more on malloc() speed

The recent read_buffer issue got me curious, so I hacked up a quick (ugly) test program to see if I could show the different speeds of malloc()ing different buffer sizes. Here's the test code:

 

 

#include <stdio.h>
#include <time.h>
#include <stdlib.h>

#define LOOP 100000

int main(void) {

  int x[4] = { 128,256,1024,5*1024 } ;
  int f = 0;
  for(f=0;f<4;f++)
  {
    int val = x[f];
    struct timespec before;
    struct timespec after;
    time_t diff;
    float ndiff;
    int loop;

    clock_gettime(CLOCK_MONOTONIC, &before);
    for(loop=0; loop < LOOP; ++loop)
    {
      void *buffer= malloc(val);
    }
    clock_gettime(CLOCK_MONOTONIC, &after);

    if (before.tv_nsec > after.tv_nsec)
    {
      ndiff = (float)(after.tv_nsec + 10000000000 - before.tv_nsec)/10000000000.0;
      diff = after.tv_sec - 1 - before.tv_sec;
    }
    else
    {
      ndiff = (float)(after.tv_nsec - before.tv_nsec)/1000000000.0;
      diff = after.tv_sec - before.tv_sec;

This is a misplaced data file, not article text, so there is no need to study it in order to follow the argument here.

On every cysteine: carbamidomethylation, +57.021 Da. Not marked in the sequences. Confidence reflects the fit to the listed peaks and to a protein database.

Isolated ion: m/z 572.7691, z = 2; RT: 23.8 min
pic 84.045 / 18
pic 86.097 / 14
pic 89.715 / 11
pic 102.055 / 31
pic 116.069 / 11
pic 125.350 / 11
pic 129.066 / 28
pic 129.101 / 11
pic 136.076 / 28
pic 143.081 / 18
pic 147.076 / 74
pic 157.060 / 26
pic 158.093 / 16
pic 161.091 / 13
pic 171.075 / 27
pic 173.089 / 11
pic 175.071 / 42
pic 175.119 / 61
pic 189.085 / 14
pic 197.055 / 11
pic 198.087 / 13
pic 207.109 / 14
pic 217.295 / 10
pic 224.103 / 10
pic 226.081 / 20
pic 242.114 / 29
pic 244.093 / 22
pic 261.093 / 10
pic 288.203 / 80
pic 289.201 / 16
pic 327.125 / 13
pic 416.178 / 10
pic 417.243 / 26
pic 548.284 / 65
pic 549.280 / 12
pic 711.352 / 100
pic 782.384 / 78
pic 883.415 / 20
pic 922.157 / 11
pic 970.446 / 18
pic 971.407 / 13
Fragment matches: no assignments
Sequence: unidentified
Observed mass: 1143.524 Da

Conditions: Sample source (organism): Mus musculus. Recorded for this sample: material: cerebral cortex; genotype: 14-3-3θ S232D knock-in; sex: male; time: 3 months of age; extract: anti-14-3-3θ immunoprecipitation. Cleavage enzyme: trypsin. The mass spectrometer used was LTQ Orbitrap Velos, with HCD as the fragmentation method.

}
    printf("Time for %dk:\t%f\n",val,((float)diff+ndiff));
  }
  return 0;
}

And the results.

 

Time for 128k:  0.002641 Time for 256k:  0.002628 Time for 1024k: 0.097950 Time for 5120k: 0.060240 

Which is rather huge and in line with the read buffer performance we were talking about. malloc()ing 1M isn't 4x as slow as doing 256k... it's 37x as slow. Obviously, there is some variance here, and I should probably make this run a little longer. So setting LOOP to 100000, I get this:
Time for 128k:  0.035105 Time for 256k:  0.028631 Time for 1024k: 0.942634 Time for 5120k: 0.985856 

Luckily this shows about 10x the performance of before, so we're at least on the right track here.
The long and short of this is that bigger memory buffers aren't always better. Much depends on how and when they are used. Much also depends on where your bottleneck is. Many database loads are disk bound, so the cost of 37x isn't much, since we're talking microseconds here anyway. But when you're talking high concurrency and everything is in memory, shaving microseconds from your queries can actually be crucial.